The first step in making a positive diagnosis of irritable bowel syndrome (IBS) is for the doctor or other health care provider to identify if an individual has the symptoms of IBS.
This is best determined by the use of the Rome Criteria, which is a collection of the most common symptoms that typify the disorder.
This includes abdominal pain for several months that is associated with two of the following:
- the pain is relieved by defecation,
- the pain is associated with an increase or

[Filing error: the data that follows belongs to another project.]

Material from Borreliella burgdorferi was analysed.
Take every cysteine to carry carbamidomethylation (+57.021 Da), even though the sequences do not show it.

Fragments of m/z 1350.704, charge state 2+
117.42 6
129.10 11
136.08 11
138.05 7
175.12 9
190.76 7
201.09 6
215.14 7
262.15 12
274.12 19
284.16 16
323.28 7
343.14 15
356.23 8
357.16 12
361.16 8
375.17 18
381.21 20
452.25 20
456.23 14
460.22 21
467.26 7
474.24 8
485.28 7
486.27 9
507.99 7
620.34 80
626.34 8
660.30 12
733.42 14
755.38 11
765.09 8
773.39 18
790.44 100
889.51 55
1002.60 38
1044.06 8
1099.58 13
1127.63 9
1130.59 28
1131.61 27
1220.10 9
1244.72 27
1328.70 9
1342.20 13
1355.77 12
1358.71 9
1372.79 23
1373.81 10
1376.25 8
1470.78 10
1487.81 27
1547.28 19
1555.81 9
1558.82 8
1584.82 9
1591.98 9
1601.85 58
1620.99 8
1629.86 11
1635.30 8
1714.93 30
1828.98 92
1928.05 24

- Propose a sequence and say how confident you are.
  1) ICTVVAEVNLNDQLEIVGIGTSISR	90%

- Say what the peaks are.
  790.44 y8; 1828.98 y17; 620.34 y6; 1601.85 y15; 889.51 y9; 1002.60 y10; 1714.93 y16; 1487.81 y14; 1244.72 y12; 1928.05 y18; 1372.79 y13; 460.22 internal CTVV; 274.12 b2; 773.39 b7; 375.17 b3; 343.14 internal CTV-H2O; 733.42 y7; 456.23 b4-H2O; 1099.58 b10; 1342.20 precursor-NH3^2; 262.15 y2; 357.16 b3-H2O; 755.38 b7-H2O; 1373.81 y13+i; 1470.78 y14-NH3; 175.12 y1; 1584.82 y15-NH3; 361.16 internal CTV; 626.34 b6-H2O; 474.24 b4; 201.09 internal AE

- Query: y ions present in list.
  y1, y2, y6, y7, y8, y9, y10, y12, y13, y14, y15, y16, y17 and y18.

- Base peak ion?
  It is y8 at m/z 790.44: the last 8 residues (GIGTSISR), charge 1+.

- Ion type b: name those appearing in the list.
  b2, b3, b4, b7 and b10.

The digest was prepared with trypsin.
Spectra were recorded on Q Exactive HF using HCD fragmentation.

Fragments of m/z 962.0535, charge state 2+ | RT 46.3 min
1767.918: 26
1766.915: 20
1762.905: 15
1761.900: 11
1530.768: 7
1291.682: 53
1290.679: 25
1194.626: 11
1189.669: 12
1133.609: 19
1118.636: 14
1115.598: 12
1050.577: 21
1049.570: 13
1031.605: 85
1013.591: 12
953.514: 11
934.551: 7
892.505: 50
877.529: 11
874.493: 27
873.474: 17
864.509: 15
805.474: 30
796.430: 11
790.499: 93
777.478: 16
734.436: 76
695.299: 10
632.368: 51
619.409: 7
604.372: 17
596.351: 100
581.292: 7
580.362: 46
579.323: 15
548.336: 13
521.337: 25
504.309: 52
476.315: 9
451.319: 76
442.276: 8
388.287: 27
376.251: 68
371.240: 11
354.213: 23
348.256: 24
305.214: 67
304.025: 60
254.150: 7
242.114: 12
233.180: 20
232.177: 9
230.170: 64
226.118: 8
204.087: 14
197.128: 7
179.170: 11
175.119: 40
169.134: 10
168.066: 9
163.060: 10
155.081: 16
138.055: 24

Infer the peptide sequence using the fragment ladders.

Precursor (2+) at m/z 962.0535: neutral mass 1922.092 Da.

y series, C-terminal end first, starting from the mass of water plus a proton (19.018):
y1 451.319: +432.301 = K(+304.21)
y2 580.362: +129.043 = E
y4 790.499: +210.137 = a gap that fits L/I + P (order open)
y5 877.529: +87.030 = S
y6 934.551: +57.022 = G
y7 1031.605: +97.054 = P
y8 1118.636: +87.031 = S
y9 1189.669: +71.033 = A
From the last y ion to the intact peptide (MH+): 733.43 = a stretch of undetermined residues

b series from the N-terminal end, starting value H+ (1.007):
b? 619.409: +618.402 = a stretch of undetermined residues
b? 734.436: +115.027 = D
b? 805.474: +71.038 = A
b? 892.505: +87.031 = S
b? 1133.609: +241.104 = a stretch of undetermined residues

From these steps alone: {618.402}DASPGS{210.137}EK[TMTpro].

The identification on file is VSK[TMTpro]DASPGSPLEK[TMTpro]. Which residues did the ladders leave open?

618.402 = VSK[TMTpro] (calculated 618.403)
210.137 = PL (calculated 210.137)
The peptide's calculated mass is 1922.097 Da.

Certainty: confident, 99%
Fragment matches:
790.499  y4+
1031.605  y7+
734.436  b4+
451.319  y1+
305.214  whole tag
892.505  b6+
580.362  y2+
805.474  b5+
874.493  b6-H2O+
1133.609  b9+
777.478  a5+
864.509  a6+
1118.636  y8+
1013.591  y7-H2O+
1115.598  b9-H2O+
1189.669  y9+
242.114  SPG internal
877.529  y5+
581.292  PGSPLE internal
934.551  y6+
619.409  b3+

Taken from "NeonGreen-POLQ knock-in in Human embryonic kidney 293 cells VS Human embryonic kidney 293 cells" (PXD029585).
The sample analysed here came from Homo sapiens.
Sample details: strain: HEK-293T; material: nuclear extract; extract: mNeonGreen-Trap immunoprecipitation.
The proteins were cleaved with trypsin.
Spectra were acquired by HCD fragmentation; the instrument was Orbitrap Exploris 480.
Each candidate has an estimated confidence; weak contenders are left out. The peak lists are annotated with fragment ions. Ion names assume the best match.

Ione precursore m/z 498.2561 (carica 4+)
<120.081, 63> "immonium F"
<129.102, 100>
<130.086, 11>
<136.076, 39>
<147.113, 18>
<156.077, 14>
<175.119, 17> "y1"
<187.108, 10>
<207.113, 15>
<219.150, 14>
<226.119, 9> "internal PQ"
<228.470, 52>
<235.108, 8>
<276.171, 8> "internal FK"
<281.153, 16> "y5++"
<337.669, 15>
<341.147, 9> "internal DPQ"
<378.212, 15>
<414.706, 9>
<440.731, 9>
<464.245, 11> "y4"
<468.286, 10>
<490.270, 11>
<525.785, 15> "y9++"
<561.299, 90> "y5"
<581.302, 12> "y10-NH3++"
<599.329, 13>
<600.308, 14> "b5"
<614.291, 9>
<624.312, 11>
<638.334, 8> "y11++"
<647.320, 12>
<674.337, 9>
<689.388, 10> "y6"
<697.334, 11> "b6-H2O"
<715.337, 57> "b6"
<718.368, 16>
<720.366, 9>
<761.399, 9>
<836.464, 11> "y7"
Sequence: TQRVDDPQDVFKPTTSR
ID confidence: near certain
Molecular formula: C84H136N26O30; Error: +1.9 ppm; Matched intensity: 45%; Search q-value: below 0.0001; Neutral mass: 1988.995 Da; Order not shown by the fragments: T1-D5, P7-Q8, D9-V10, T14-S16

- decrease in bowel movement frequency, and/or
- the pain is associated with the bowel movements becoming harder or softer in consistency.
The next important step is to look for signs and symptoms that are suggestive of a condition other than IBS, such as inflammatory bowel disease or celiac disease. These signs and symptoms have been referred to as “alarm signs” or “red flags.”
- anemia and other abnormal blood tests
- blood in bowel movements
- unexplained weight loss
- new onset of symptoms at the age of 50 or older
- family history of inflammatory bowel disease, colon cancer, or celiac disease
These alarm signs are usually not explained by IBS and can represent other medical problems. When these symptoms and signs occur, they should be brought immediately to the attention of a doctor who may perform additional tests.